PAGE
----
Researchers at the Washington University School of Medicine found that a decline in binge drinking among males 12- to 20-years-old did not extend to females of the same age, and that both male and female college students are bingeing more.
The researchers studied data on 500,000 subjects from the National Survey on Drug Use and Health and found an overall reduction in binge drinking between 1979 and 2006, especially among males age 20 and younger. Among males aged 15 to 17, binge-drinking rates declined nearly 50 percent; in males aged 18 to 20, rates declined more than 20 percent; and bingeing by males aged 21 to 23 fell by 10 percent.
Researchers credited the national age-21 drinking law for the decline in binge drinking, especially among younger teens, and said there is no evidence to suggest that raising the drinking age to 21 in 1989 fueled an increase in binge drinking.
On the other hand, among women aged 15 to 20 binge-drinking rates were unchanged, while for women 21 to 23, binge drinking rose by 20 percent among non-students and a staggering 40 percent among female college students. Binge-drinking rates among college men remained unchanged during the study period despite the overall declines reported among males in the same age group.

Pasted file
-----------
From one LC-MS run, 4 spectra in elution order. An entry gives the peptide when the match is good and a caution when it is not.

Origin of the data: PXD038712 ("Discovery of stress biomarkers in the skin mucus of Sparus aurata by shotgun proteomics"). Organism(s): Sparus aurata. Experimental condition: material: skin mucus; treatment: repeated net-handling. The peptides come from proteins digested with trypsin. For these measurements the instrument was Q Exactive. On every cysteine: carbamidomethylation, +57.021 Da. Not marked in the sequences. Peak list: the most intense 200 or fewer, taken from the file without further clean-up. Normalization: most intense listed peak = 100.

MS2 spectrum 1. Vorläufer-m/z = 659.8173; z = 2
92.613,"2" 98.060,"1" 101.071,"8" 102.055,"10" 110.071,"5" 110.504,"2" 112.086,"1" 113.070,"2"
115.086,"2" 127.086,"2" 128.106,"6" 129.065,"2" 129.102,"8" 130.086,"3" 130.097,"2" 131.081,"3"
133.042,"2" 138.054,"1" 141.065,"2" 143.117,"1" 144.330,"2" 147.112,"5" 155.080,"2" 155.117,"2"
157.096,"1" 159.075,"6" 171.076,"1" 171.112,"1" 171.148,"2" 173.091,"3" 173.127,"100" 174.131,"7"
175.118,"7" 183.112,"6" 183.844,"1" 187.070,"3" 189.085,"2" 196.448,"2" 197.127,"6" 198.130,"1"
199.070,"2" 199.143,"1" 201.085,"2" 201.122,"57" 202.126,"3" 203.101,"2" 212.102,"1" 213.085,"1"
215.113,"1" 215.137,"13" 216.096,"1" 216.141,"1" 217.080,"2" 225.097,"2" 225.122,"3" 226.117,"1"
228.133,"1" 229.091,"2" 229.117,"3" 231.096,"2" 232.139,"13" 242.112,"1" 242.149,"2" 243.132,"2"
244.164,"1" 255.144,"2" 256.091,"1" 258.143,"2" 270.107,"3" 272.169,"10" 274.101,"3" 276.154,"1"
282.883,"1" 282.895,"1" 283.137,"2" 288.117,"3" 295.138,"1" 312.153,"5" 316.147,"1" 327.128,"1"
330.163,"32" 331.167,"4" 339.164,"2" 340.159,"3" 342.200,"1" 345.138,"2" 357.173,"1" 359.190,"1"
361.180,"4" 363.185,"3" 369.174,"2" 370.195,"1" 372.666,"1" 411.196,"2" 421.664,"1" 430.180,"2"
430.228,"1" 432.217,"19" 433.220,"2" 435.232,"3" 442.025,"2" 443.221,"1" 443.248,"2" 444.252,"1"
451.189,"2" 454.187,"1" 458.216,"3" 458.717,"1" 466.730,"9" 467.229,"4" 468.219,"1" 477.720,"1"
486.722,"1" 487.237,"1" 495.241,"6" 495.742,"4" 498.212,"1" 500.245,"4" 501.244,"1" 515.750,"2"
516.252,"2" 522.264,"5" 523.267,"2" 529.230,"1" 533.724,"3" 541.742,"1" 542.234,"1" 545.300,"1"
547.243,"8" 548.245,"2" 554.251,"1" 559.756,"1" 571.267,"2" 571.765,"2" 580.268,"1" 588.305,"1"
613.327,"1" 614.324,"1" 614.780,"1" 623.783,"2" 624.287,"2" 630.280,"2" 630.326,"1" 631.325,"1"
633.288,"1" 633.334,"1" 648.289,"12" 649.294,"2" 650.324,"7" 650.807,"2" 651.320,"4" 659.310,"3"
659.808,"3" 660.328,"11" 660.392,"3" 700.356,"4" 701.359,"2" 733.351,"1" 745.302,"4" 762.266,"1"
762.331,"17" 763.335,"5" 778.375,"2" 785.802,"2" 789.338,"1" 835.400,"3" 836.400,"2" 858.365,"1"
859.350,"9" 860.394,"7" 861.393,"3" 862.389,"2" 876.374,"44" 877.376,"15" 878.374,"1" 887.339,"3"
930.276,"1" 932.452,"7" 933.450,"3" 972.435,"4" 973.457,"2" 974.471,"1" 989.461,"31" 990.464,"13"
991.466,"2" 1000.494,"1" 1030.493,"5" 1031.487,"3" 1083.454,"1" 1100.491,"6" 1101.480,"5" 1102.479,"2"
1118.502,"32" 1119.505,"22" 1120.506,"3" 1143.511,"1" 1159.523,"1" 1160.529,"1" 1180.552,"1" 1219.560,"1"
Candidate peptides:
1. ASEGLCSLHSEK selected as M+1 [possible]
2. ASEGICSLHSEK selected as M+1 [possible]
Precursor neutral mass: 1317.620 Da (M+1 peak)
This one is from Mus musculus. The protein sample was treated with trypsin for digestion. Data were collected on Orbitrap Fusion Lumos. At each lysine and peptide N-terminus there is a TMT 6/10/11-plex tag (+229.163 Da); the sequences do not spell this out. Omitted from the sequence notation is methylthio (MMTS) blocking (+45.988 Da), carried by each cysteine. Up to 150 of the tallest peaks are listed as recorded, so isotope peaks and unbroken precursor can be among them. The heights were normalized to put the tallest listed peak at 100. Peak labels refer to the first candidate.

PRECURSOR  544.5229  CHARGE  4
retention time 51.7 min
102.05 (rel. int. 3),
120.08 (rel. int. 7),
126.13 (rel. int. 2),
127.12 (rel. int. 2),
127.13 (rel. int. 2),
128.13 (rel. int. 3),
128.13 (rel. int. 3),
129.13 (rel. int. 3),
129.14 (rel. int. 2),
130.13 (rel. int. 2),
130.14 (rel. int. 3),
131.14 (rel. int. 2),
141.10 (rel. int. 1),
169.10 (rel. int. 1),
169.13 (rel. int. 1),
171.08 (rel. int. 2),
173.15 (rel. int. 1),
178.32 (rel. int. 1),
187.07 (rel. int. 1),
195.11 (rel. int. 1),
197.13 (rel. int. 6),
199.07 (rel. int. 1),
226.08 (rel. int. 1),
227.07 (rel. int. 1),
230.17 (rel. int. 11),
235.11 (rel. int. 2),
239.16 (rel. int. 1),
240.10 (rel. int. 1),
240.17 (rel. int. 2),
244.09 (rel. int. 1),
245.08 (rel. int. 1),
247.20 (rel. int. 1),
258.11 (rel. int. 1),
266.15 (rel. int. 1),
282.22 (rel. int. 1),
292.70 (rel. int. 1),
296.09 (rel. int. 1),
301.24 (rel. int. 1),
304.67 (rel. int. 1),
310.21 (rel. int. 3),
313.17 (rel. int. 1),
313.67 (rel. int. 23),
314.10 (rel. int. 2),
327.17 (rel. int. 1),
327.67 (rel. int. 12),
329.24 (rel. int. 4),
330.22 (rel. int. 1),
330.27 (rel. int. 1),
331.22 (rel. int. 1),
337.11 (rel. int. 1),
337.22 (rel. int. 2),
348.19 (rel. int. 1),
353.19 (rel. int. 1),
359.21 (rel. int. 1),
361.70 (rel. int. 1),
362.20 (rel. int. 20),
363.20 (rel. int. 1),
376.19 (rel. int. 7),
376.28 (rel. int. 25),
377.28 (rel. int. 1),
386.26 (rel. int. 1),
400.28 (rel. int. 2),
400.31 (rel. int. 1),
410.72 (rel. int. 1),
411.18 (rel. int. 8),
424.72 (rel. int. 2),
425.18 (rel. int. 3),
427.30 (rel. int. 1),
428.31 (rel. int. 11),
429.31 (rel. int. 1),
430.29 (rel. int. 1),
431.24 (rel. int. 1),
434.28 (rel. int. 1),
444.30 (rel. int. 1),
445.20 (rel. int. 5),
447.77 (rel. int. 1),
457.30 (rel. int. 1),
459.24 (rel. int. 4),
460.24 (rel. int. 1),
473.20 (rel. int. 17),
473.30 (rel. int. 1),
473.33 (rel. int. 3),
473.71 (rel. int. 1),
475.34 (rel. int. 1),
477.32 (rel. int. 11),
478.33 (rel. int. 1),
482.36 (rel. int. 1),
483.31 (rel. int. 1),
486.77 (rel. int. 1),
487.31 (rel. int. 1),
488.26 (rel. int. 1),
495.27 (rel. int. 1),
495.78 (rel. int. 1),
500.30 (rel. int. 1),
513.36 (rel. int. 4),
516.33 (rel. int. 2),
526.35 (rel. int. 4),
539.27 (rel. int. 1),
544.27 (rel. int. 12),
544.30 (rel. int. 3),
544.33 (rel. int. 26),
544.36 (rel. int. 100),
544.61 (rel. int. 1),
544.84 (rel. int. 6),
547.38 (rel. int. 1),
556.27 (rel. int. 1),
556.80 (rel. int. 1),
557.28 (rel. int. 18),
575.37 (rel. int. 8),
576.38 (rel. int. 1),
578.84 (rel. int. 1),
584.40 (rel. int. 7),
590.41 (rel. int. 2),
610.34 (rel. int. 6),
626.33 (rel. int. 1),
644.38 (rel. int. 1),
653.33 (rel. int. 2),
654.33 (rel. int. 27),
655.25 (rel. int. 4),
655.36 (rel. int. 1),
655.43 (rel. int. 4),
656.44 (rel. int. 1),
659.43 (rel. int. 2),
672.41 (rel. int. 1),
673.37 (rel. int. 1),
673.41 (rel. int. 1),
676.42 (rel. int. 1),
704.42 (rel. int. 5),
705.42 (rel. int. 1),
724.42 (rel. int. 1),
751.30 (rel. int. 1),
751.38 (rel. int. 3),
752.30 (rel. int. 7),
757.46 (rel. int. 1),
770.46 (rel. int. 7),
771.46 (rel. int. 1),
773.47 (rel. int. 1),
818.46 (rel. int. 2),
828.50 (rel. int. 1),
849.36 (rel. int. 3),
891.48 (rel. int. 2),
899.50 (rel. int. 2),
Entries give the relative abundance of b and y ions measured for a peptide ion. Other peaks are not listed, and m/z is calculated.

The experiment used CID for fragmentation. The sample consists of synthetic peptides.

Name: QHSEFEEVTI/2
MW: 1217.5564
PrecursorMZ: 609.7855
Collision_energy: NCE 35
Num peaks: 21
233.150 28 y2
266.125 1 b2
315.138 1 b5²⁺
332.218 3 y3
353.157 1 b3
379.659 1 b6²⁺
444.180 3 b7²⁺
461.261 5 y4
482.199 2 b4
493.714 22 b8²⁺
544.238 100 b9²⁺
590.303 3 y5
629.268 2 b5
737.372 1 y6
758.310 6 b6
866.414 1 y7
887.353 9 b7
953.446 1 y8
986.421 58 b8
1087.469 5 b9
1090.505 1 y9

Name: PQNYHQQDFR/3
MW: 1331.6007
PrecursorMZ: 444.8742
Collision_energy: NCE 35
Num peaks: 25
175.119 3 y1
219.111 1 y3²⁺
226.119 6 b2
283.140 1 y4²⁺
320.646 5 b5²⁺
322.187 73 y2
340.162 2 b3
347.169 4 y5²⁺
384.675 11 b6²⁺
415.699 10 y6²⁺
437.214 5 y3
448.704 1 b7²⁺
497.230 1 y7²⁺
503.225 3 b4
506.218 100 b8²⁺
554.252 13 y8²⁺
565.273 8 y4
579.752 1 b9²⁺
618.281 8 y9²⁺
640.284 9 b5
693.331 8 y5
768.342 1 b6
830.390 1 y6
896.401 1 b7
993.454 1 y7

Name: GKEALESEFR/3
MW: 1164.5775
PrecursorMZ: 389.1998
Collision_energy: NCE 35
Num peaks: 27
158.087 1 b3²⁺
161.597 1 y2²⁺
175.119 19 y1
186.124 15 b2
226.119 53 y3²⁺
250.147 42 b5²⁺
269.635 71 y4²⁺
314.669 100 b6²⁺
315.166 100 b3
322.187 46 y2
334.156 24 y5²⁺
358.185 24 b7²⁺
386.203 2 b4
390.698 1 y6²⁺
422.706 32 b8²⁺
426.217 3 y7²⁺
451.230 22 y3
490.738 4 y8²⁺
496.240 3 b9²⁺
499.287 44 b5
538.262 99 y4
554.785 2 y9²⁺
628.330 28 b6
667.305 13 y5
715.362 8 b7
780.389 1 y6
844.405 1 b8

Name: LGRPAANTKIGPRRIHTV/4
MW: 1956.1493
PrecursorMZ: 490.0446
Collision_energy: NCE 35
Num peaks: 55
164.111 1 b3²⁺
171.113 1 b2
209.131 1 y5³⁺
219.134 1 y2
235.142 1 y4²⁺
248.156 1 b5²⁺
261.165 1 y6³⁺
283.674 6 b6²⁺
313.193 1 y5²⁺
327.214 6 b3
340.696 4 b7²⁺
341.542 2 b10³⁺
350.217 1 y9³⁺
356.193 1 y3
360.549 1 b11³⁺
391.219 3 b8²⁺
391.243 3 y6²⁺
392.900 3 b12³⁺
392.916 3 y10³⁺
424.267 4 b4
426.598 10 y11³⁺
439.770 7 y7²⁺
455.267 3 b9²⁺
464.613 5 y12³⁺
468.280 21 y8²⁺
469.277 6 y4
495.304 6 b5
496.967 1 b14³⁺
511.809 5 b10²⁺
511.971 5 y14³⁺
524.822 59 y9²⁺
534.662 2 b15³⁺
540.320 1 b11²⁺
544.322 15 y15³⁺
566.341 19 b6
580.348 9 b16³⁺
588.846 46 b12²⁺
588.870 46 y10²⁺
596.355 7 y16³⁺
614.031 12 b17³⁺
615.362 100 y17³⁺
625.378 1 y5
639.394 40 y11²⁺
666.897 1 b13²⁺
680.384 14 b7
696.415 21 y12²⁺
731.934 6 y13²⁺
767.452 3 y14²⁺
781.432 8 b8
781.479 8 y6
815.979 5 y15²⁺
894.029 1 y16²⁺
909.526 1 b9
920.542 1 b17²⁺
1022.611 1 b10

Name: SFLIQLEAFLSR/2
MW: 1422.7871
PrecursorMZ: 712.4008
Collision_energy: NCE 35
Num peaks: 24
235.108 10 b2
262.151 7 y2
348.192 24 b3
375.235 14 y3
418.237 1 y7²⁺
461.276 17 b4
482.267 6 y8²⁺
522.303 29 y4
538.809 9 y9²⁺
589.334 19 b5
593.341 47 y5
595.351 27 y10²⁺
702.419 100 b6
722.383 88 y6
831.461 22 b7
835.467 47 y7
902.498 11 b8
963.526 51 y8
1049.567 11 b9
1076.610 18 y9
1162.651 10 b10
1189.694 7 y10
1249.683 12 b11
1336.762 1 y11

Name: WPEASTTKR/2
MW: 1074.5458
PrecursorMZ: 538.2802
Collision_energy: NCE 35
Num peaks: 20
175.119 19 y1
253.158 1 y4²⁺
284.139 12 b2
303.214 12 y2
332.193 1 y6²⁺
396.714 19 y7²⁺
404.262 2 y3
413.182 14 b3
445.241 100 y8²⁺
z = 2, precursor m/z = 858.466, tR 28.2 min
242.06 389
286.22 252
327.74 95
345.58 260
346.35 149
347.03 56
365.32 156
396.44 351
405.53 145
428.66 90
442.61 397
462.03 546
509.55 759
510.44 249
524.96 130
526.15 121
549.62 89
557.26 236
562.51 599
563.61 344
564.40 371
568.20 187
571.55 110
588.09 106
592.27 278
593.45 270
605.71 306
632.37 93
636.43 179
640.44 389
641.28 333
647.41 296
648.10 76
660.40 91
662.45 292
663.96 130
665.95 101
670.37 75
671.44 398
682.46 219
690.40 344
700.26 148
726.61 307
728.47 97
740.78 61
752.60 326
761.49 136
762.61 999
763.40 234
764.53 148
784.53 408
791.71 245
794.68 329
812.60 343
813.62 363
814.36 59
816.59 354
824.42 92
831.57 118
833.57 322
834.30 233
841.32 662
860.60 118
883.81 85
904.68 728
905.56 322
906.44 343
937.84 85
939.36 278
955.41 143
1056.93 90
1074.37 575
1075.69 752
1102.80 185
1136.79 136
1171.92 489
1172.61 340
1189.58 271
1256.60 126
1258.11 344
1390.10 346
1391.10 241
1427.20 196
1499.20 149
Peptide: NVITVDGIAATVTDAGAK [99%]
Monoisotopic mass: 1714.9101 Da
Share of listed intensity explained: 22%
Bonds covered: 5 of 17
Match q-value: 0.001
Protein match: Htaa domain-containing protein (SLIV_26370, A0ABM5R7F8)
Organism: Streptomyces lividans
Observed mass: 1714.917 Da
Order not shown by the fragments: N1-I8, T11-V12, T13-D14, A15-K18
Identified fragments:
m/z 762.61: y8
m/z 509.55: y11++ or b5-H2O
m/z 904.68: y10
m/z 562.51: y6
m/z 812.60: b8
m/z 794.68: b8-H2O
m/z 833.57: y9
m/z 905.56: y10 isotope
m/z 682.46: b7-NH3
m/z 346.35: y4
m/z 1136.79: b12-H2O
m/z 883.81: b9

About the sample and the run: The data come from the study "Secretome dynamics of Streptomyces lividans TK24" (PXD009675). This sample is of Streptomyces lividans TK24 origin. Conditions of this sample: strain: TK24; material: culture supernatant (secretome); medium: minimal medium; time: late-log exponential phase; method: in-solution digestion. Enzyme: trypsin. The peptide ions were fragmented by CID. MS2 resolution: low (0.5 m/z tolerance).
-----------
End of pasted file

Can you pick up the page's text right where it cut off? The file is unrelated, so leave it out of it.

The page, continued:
“The tendency for binge drinking to decline in society has not permeated our college campuses,” said lead author Richard A. Grucza, Ph.D. “Some researchers have speculated that because colleges are made up of young, mostly unmarried people — with no parental control and no spouse to check in with — they may be more likely to drink to excess than people of the same age who live with their parents or have a spouse. Plus, most have easy access to alcohol because at least some of their peers are 21 or older.”
The study appears in the July 2009 issue of the Journal of the American Academy of Child and Adolescent Psychiatry.